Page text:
Losing battle*

WE tackled in a previous column the possible scenarios that could happen if war broke out between the Philippines and the all-powerful China which a lot of people believe we would naturally lose without the help of foreign allies.

Since anything could happen at any given time, the question in the minds of some people is that how would the country’s armed forces fare if pitted against a much smaller and less powerful nation like Vietnam in a battle without assistance from an ally or nuclear intervention?

A current military specialist at the United Nations Space Command revealed that Vietnam has 500,000 personnel, 64 T-90S, 200 T-62, 1,000 upgraded T-55, 500 BMP-2, 500 M113 APC and dozens of Mi-24 attack helicopters. Sad to admit, the Philippines pales in comparison with only 164,000 personnel, no tanks, and 114 M113 APC. We could not possibly match the Vietnamese in terms of equipment in a land battle.

Would things be different if the confrontation were at sea? Vietnam has four Gepard Class Frigate (Kh-35, 130-kilometer range), six Kilo Class Submarine (Klub-S, 200-km range), and 14 Corvettes while the Philippines has three Gregorio del Pilar Class (OTO Melara gun, 16-km range), 10 Corvettes and nothing more.

It is quite apparent in this situation that Vietnam would still dictate the outcome of the confrontation since the ships of the Philippines would obviously be defenseless. Our country would lose its sea territory in no time.

If the conflict were set in the air, Vietnam brags of its 40 SU-30 and 12 SU-27 while the Philippines has 12 FA-50 and clearly nothing to boast of. With her superiority and firepower, Vietnam could possibly control our air space as well.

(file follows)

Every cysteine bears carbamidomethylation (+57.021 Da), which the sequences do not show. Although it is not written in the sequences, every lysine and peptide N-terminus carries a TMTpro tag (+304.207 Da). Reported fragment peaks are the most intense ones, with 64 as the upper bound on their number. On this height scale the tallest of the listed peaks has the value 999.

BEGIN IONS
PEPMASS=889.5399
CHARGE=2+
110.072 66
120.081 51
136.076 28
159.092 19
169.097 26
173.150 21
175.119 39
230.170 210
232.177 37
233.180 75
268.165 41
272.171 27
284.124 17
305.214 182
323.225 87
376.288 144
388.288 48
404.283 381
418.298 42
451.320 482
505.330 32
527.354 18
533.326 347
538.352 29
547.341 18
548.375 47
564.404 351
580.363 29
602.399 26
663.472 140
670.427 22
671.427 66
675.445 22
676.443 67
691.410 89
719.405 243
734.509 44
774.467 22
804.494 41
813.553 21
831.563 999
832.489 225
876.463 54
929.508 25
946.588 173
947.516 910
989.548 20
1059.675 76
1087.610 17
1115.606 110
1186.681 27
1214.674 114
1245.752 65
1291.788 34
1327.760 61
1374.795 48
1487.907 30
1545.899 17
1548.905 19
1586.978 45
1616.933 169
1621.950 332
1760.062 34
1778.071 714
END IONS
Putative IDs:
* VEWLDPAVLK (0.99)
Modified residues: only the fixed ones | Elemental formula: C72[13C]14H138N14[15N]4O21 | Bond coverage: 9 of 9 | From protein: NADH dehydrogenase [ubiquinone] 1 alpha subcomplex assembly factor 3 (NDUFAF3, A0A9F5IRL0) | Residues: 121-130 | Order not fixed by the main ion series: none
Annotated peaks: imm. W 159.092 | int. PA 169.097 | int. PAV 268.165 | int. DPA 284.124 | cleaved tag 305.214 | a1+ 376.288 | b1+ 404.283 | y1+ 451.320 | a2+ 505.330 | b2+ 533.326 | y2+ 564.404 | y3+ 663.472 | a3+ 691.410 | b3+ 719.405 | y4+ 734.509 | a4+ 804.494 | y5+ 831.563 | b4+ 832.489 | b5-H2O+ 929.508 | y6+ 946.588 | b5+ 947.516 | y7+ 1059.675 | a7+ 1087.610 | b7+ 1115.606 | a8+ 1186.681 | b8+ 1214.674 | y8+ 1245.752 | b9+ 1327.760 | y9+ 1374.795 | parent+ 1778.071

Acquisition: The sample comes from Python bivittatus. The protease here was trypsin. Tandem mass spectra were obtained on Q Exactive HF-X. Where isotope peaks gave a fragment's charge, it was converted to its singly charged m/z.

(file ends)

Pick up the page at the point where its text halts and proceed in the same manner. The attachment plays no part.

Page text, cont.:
The Vietnamese Army, Marines, and Air Force could assist one another in launching attacks on our small and less populated islands. It is an undeniable fact that they are stronger than their Philippine counterpart in all aspects. It would be a losing battle for the Philippine military.

However, an assault on the island of Luzon could prove to be unwise and detrimental to the invading force. Vietnam’s economy and military industry are still weak and would make it impossible for her to launch an invasion.

Nevertheless, it is in the Philippines’ best interest to maintain friendly ties with her neighbors while speaking up to protect her territorial rights.

No matter which administration, the government should also be consistent in its policy to modernize the military and ensure that a big chunk of the defense budget does not end up in the pockets of the corrupt.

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SHORT BURSTS. For comments or reactions, email firingline@ymail.com or tweet @Side_View.


*The opinion of this author is his/hers alone. It is not necessarily the views of Beyond Deadlines.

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Robert Roque Jr.
Robert B. Roque Jr. is a veteran journalist who started out as a correspondent for Manila Bulletin's tabloid TEMPO in 1983. In 1989, At age 27, he rose to become the youngest associate editor of a newspaper of national circulation. In mid-2000, he took the helm of the paper as its editor until his voluntary retirement in 2012. He currently writes a syndicated column for TEMPO, Remate, and Hataw newspapers, and for this site, Beyond Deadlines. A former journalism lecturer at the Faculty of Arts and Letters of the University of Santo Tomas from 1992 to 2002, Roque is also an active member of the Lions Clubs International, the largest service club organization in the world, having served as head of the Philippine Lions (council chairperson) in Lion Year 2011-2012.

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